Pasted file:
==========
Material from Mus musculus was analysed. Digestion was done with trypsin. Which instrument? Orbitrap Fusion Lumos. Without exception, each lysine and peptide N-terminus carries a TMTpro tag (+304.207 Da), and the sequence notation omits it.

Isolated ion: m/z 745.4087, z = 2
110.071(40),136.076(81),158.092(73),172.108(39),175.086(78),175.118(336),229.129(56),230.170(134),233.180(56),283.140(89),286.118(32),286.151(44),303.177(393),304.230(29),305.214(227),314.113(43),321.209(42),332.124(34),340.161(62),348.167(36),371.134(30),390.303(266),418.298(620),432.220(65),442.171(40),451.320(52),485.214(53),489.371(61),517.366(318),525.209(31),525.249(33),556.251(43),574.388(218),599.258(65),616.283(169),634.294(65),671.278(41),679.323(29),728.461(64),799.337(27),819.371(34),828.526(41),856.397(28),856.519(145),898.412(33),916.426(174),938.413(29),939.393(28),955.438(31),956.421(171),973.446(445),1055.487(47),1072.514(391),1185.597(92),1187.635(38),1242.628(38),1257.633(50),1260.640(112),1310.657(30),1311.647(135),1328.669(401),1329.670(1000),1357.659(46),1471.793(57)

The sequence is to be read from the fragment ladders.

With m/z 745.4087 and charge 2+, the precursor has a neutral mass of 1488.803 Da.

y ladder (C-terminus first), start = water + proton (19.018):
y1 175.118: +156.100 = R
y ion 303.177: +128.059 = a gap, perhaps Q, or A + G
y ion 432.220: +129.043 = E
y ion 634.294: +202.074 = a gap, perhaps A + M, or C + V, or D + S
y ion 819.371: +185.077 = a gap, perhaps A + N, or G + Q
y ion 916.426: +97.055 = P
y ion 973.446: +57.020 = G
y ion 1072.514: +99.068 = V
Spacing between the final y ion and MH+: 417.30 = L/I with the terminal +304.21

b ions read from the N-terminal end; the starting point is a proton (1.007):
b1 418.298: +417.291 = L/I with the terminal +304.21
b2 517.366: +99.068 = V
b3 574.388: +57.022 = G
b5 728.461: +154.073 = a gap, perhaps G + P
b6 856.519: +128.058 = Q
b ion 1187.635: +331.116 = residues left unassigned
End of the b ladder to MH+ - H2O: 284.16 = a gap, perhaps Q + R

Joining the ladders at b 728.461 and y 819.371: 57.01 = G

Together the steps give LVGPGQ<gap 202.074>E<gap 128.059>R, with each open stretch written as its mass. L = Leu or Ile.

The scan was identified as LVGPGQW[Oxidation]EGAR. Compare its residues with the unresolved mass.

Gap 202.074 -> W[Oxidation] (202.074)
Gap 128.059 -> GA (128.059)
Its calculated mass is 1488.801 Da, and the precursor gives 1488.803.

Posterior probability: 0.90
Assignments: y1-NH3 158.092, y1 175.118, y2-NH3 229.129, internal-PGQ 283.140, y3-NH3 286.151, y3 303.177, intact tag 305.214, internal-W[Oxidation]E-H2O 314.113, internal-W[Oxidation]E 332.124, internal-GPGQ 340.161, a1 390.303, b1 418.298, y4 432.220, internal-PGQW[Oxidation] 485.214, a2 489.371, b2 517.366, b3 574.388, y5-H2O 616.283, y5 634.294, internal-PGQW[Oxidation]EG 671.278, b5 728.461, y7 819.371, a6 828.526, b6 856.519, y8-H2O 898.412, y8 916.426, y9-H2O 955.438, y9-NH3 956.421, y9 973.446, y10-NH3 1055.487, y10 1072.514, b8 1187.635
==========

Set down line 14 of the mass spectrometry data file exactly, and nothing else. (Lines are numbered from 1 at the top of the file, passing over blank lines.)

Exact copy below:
y ion 1072.514: +99.068 = V